Last June, bombshell revelations about the NSA’s surveillance operations leaked. And they keep coming. Seemingly every week we are privy to more information about the electronic eavesdropping capabilities of our governments.
Yes, our governments.
Although the bulk of the revelations focus on the NSA, they also involve the Canadian government’s surveillance operations and the other three members of the Five Eyes, “the most exclusive intelligence sharing club in the world”: Britain, Australia, and New Zealand.
Here’s a look at what the ex-NSA contractor Edward Snowden’s leaks reveal about the Canadian corollary to the NSA, the Communications Security Establishment Canada (CSEC), which is getting set to move into one of the most expensive government buildings Canada has ever built, a $1-billion, 72,000 square-foot headquarters in Ottawa that will use the energy equivalent of a “small town.”
July 11: XKeyscore
“You need the haystack to find the needle,” said Gen. Keith Alexander, director of the NSA, in defending the NSA’s “collect-it-all” approach to surveillance. And once you’ve gathered the haystack – via demands to companies like Google and Facebook and by plugging directly into the internet’s backbone of undersea cables which cover 75 per cent of the internet traffic in the country – you need to figure out how to find the needle. That’s where the program XKEYSCORE comes in.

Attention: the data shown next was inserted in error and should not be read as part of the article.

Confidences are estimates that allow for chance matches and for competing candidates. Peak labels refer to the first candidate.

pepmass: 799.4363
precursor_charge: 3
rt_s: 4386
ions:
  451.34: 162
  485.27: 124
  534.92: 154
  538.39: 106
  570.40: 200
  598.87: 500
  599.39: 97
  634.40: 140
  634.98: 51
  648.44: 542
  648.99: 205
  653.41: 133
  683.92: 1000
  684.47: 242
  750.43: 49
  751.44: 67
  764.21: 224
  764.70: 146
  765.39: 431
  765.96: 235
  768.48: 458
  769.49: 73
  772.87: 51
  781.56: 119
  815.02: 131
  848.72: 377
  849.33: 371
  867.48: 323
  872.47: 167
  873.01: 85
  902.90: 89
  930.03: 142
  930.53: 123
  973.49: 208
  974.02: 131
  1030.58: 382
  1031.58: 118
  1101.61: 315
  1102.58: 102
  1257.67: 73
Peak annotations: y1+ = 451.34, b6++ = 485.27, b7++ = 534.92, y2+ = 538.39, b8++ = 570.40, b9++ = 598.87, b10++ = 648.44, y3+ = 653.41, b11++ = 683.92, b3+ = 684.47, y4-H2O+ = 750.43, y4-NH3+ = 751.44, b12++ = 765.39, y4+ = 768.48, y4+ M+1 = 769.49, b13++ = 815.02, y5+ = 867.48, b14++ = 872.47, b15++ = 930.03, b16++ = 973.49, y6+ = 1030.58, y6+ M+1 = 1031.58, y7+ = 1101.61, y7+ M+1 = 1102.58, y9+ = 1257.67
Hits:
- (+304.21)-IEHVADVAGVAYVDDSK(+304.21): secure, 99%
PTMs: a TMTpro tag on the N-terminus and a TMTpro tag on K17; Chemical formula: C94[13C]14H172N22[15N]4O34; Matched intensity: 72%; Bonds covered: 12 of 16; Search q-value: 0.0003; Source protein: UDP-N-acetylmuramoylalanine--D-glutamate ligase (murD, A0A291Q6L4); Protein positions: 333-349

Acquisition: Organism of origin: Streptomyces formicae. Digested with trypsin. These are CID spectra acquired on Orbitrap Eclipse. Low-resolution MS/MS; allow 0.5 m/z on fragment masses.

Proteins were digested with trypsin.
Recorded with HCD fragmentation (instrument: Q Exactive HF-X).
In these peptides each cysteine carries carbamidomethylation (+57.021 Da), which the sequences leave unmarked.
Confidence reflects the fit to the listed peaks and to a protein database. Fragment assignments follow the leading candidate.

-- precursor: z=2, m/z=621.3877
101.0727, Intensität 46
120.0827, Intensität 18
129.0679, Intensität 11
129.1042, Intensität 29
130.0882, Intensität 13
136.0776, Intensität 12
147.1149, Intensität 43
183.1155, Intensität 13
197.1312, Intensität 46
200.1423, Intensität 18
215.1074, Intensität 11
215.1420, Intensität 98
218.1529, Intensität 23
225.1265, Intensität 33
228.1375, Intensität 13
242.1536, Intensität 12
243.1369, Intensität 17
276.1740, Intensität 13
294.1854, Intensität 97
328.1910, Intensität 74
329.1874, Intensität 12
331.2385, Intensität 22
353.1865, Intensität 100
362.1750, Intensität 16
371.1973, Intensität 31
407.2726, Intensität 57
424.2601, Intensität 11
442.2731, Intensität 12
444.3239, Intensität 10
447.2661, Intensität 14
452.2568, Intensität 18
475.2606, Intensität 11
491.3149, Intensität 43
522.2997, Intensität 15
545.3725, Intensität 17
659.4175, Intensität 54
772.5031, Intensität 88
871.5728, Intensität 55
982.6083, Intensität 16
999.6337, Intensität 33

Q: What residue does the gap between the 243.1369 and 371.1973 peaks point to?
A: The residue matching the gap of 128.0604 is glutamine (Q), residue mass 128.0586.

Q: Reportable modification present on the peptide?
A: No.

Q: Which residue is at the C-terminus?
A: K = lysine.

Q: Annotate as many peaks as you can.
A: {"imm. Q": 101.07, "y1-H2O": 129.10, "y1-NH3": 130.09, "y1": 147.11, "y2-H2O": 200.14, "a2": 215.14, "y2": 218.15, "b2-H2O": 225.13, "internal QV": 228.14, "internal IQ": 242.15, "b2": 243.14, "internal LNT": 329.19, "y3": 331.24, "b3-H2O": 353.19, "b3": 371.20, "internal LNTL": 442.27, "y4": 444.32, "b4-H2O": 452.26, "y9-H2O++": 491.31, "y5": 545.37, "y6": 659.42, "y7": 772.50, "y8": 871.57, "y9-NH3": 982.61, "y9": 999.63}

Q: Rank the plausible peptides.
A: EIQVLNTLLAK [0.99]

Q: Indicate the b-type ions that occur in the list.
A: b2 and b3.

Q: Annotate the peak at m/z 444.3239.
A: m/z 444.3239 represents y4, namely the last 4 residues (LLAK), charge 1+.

Leaked documents reveal XKeyscore is the NSA’s “widest-reaching” system for developing intelligence and covers “nearly everything a typical user does on the Internet.” Basically, it’s a Google search for NSA analysts allowing them dig around in the haystack by searching through various fields of information such as email, name, browser history, telephone number, IP address, keywords used and even the type of browser used.
The XKeyscore revelation gave credence to the claim by Edward Snowden that US officials roundly denied: "I, sitting at my desk," said Snowden, could "wiretap anyone, from you or your accountant, to a federal judge or even the president, if I had a personal email."
CSEC’s connection to XKeyscore is evident at the top and bottom of each of the XKeyscore presentation slides released by the Guardian which read, “TOPSECRET/COMINT [Communications Intelligence]/REL [Relay] to USA, AUS, CAN, GBR, NZL.”
With these slides it’s clear that CSEC knew about XKeyscore, but the question still remains: are they using it as well? And more importantly, considering an estimated 90 per cent of our internet traffic routes through American servers, is CSEC using it to spy on Canadians?
September 5: Encryption Standards Weakened
On September 5, The New York Times, The Guardian, and Pro Publica released documents that revealed the NSA had cracked or managed to circumvent encryption that guards communications of Americans and others around the globe -- including commerce and banking systems, medical records, trade secrets, e-mails, web searches, internet chats, and telephone calls.
“For the past decade, N.S.A. has led an aggressive, multipronged effort to break widely used Internet encryption technologies,” reads a 2010 NSA memo.